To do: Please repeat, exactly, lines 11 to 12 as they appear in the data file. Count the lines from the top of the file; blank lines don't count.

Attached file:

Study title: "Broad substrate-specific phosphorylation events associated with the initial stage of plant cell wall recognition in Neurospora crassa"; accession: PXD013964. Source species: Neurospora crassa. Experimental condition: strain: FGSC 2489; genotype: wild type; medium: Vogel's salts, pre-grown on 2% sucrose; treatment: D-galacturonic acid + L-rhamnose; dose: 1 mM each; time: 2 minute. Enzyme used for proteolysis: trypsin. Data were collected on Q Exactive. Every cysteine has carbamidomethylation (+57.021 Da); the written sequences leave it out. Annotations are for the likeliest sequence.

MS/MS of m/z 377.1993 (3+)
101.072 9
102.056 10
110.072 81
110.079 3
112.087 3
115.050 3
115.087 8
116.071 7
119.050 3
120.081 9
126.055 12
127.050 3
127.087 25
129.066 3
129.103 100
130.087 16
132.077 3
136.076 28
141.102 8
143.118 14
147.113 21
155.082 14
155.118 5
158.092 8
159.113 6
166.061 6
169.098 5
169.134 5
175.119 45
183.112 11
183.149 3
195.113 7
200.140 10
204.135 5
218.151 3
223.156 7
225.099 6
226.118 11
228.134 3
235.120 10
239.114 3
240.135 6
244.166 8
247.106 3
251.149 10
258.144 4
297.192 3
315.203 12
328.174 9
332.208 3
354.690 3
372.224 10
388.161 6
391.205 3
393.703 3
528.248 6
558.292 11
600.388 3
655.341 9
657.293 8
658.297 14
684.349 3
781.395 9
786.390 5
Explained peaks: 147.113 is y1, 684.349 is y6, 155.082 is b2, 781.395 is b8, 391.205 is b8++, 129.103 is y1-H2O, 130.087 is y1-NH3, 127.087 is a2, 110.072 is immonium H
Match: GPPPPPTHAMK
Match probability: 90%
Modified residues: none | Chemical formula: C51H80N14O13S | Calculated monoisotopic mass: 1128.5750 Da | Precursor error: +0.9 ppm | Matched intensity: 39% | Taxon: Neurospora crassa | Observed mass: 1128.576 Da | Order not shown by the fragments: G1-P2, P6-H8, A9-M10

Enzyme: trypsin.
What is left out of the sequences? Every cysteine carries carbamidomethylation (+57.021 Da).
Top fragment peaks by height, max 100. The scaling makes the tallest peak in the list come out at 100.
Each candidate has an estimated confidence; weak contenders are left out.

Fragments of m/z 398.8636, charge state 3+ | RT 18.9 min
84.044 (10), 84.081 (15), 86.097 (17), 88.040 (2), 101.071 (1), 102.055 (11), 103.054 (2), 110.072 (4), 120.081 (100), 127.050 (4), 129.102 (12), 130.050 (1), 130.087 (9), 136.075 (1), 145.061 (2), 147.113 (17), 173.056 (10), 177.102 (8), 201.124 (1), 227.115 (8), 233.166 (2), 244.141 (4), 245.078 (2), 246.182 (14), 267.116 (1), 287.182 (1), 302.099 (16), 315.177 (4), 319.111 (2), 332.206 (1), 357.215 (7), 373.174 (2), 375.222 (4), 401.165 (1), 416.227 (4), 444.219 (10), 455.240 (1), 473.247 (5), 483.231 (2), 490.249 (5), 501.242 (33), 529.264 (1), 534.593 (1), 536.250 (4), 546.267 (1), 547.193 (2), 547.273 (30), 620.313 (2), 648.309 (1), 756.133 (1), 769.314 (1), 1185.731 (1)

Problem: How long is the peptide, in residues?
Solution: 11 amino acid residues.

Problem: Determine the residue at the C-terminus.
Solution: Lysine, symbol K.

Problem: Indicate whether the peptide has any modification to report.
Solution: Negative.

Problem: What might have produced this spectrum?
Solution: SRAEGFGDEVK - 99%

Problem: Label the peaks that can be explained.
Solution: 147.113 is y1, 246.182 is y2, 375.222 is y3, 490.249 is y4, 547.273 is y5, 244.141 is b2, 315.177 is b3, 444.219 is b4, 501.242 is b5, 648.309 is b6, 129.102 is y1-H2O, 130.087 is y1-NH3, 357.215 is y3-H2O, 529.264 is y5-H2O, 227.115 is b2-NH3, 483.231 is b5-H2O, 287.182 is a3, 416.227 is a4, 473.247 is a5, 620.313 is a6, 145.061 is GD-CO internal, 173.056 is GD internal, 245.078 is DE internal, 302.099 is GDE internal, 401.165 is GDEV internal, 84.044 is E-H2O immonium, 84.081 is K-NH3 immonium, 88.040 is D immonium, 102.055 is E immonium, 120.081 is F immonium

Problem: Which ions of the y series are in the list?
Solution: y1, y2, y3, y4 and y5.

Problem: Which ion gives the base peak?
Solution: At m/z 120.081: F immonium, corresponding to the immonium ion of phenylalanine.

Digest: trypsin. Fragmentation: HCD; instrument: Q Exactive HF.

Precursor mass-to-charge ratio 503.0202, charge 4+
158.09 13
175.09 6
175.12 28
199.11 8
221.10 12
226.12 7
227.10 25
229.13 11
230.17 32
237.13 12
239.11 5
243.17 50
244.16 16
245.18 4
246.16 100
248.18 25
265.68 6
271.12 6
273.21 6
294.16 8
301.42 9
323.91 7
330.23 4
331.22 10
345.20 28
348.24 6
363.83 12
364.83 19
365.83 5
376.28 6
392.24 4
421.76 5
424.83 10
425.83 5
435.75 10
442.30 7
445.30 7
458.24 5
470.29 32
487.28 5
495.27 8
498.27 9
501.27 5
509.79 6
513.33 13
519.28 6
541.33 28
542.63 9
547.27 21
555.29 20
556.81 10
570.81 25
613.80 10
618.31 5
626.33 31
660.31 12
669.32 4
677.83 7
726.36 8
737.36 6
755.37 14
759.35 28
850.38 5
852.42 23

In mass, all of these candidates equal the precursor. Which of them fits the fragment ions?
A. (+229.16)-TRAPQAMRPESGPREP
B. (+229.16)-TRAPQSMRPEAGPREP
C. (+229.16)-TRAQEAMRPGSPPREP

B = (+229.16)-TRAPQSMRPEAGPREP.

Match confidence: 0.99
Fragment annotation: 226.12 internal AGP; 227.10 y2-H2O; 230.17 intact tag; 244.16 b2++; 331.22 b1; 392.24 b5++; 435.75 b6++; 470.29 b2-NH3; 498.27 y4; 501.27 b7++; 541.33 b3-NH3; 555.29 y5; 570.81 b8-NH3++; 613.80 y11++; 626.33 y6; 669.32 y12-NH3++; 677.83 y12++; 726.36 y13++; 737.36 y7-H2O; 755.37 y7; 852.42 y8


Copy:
119.050 3
120.081 9